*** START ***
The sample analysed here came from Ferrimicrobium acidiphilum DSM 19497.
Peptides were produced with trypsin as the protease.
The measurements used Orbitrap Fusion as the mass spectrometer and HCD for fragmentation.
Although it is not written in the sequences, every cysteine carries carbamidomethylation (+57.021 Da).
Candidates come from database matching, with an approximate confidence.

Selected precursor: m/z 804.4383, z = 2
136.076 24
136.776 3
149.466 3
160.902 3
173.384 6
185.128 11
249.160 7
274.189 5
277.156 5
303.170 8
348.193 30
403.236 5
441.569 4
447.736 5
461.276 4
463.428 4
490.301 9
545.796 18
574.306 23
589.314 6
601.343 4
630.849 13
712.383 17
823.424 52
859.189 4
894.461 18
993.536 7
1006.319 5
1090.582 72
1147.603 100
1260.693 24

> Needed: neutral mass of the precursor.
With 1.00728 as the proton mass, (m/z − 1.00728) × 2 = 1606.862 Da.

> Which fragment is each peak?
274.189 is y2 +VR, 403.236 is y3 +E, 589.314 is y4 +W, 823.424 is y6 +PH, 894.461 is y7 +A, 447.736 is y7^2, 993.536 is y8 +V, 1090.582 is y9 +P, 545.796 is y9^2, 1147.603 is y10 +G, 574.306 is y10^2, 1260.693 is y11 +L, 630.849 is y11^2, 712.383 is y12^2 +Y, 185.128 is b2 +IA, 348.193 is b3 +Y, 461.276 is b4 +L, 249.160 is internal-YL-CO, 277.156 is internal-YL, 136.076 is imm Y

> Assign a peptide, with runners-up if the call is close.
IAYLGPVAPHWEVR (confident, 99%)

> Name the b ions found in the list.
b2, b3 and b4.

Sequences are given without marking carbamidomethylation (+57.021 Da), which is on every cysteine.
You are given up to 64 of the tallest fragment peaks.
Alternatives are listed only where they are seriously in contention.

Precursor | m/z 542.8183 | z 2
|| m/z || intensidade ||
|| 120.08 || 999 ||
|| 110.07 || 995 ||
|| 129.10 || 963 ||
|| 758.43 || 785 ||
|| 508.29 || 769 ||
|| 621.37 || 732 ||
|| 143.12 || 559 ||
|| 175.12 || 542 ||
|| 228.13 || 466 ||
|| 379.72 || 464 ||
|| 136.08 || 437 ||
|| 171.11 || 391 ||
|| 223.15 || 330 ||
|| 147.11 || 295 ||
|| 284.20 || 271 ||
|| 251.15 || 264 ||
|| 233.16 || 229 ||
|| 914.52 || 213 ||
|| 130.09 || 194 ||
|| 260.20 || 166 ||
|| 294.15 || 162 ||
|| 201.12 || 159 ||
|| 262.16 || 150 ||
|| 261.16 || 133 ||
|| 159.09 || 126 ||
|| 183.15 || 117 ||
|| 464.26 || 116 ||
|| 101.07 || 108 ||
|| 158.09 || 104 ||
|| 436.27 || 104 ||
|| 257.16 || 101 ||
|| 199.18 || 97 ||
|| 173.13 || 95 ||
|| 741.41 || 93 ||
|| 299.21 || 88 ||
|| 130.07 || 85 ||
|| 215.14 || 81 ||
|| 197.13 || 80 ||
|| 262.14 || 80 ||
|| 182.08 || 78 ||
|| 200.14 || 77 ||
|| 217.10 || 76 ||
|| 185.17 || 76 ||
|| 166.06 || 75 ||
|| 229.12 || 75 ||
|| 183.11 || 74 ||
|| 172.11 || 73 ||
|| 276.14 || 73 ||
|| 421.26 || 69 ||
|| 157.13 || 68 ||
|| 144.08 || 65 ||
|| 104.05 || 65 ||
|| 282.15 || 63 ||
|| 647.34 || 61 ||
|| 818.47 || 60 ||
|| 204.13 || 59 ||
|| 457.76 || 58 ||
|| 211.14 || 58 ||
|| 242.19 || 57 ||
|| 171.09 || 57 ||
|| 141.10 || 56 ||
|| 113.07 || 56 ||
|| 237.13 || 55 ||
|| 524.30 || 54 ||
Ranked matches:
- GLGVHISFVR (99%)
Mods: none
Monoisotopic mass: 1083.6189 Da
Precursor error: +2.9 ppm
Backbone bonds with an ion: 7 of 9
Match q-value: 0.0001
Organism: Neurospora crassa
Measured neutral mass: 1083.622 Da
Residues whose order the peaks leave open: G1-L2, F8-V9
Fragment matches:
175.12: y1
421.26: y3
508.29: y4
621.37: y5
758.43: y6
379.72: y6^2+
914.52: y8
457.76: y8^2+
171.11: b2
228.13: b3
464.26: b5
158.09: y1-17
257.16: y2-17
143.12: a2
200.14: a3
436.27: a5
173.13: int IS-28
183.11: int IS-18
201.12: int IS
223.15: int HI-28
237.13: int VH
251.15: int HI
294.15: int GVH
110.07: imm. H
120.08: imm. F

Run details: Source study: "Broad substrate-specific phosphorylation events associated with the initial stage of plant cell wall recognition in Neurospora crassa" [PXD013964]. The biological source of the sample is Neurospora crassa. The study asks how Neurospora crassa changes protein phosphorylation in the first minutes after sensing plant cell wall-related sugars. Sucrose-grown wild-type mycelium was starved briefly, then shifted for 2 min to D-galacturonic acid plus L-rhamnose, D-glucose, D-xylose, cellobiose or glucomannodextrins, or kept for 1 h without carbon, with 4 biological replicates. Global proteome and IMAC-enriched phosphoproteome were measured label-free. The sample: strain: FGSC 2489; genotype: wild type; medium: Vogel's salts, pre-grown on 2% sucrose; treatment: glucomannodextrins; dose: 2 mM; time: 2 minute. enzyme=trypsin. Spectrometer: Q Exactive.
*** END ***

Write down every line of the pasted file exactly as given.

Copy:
The sample analysed here came from Ferrimicrobium acidiphilum DSM 19497.
Peptides were produced with trypsin as the protease.
The measurements used Orbitrap Fusion as the mass spectrometer and HCD for fragmentation.
Although it is not written in the sequences, every cysteine carries carbamidomethylation (+57.021 Da).
Candidates come from database matching, with an approximate confidence.

Selected precursor: m/z 804.4383, z = 2
136.076 24
136.776 3
149.466 3
160.902 3
173.384 6
185.128 11
249.160 7
274.189 5
277.156 5
303.170 8
348.193 30
403.236 5
441.569 4
447.736 5
461.276 4
463.428 4
490.301 9
545.796 18
574.306 23
589.314 6
601.343 4
630.849 13
712.383 17
823.424 52
859.189 4
894.461 18
993.536 7
1006.319 5
1090.582 72
1147.603 100
1260.693 24

> Needed: neutral mass of the precursor.
With 1.00728 as the proton mass, (m/z − 1.00728) × 2 = 1606.862 Da.

> Which fragment is each peak?
274.189 is y2 +VR, 403.236 is y3 +E, 589.314 is y4 +W, 823.424 is y6 +PH, 894.461 is y7 +A, 447.736 is y7^2, 993.536 is y8 +V, 1090.582 is y9 +P, 545.796 is y9^2, 1147.603 is y10 +G, 574.306 is y10^2, 1260.693 is y11 +L, 630.849 is y11^2, 712.383 is y12^2 +Y, 185.128 is b2 +IA, 348.193 is b3 +Y, 461.276 is b4 +L, 249.160 is internal-YL-CO, 277.156 is internal-YL, 136.076 is imm Y

> Assign a peptide, with runners-up if the call is close.
IAYLGPVAPHWEVR (confident, 99%)

> Name the b ions found in the list.
b2, b3 and b4.

Sequences are given without marking carbamidomethylation (+57.021 Da), which is on every cysteine.
You are given up to 64 of the tallest fragment peaks.
Alternatives are listed only where they are seriously in contention.

Precursor | m/z 542.8183 | z 2
|| m/z || intensidade ||
|| 120.08 || 999 ||
|| 110.07 || 995 ||
|| 129.10 || 963 ||
|| 758.43 || 785 ||
|| 508.29 || 769 ||
|| 621.37 || 732 ||
|| 143.12 || 559 ||
|| 175.12 || 542 ||
|| 228.13 || 466 ||
|| 379.72 || 464 ||
|| 136.08 || 437 ||
|| 171.11 || 391 ||
|| 223.15 || 330 ||
|| 147.11 || 295 ||
|| 284.20 || 271 ||
|| 251.15 || 264 ||
|| 233.16 || 229 ||
|| 914.52 || 213 ||
|| 130.09 || 194 ||
|| 260.20 || 166 ||
|| 294.15 || 162 ||
|| 201.12 || 159 ||
|| 262.16 || 150 ||
|| 261.16 || 133 ||
|| 159.09 || 126 ||
|| 183.15 || 117 ||
|| 464.26 || 116 ||
|| 101.07 || 108 ||
|| 158.09 || 104 ||
|| 436.27 || 104 ||
|| 257.16 || 101 ||
|| 199.18 || 97 ||
|| 173.13 || 95 ||
|| 741.41 || 93 ||
|| 299.21 || 88 ||
|| 130.07 || 85 ||
|| 215.14 || 81 ||
|| 197.13 || 80 ||
|| 262.14 || 80 ||
|| 182.08 || 78 ||
|| 200.14 || 77 ||
|| 217.10 || 76 ||
|| 185.17 || 76 ||
|| 166.06 || 75 ||
|| 229.12 || 75 ||
|| 183.11 || 74 ||
|| 172.11 || 73 ||
|| 276.14 || 73 ||
|| 421.26 || 69 ||
|| 157.13 || 68 ||
|| 144.08 || 65 ||
|| 104.05 || 65 ||
|| 282.15 || 63 ||
|| 647.34 || 61 ||
|| 818.47 || 60 ||
|| 204.13 || 59 ||
|| 457.76 || 58 ||
|| 211.14 || 58 ||
|| 242.19 || 57 ||
|| 171.09 || 57 ||
|| 141.10 || 56 ||
|| 113.07 || 56 ||
|| 237.13 || 55 ||
|| 524.30 || 54 ||
Ranked matches:
- GLGVHISFVR (99%)
Mods: none
Monoisotopic mass: 1083.6189 Da
Precursor error: +2.9 ppm
Backbone bonds with an ion: 7 of 9
Match q-value: 0.0001
Organism: Neurospora crassa
Measured neutral mass: 1083.622 Da
Residues whose order the peaks leave open: G1-L2, F8-V9
Fragment matches:
175.12: y1
421.26: y3
508.29: y4
621.37: y5
758.43: y6
379.72: y6^2+
914.52: y8
457.76: y8^2+
171.11: b2
228.13: b3
464.26: b5
158.09: y1-17
257.16: y2-17
143.12: a2
200.14: a3
436.27: a5
173.13: int IS-28
183.11: int IS-18
201.12: int IS
223.15: int HI-28
237.13: int VH
251.15: int HI
294.15: int GVH
110.07: imm. H
120.08: imm. F

Run details: Source study: "Broad substrate-specific phosphorylation events associated with the initial stage of plant cell wall recognition in Neurospora crassa" [PXD013964]. The biological source of the sample is Neurospora crassa. The study asks how Neurospora crassa changes protein phosphorylation in the first minutes after sensing plant cell wall-related sugars. Sucrose-grown wild-type mycelium was starved briefly, then shifted for 2 min to D-galacturonic acid plus L-rhamnose, D-glucose, D-xylose, cellobiose or glucomannodextrins, or kept for 1 h without carbon, with 4 biological replicates. Global proteome and IMAC-enriched phosphoproteome were measured label-free. The sample: strain: FGSC 2489; genotype: wild type; medium: Vogel's salts, pre-grown on 2% sucrose; treatment: glucomannodextrins; dose: 2 mM; time: 2 minute. enzyme=trypsin. Spectrometer: Q Exactive.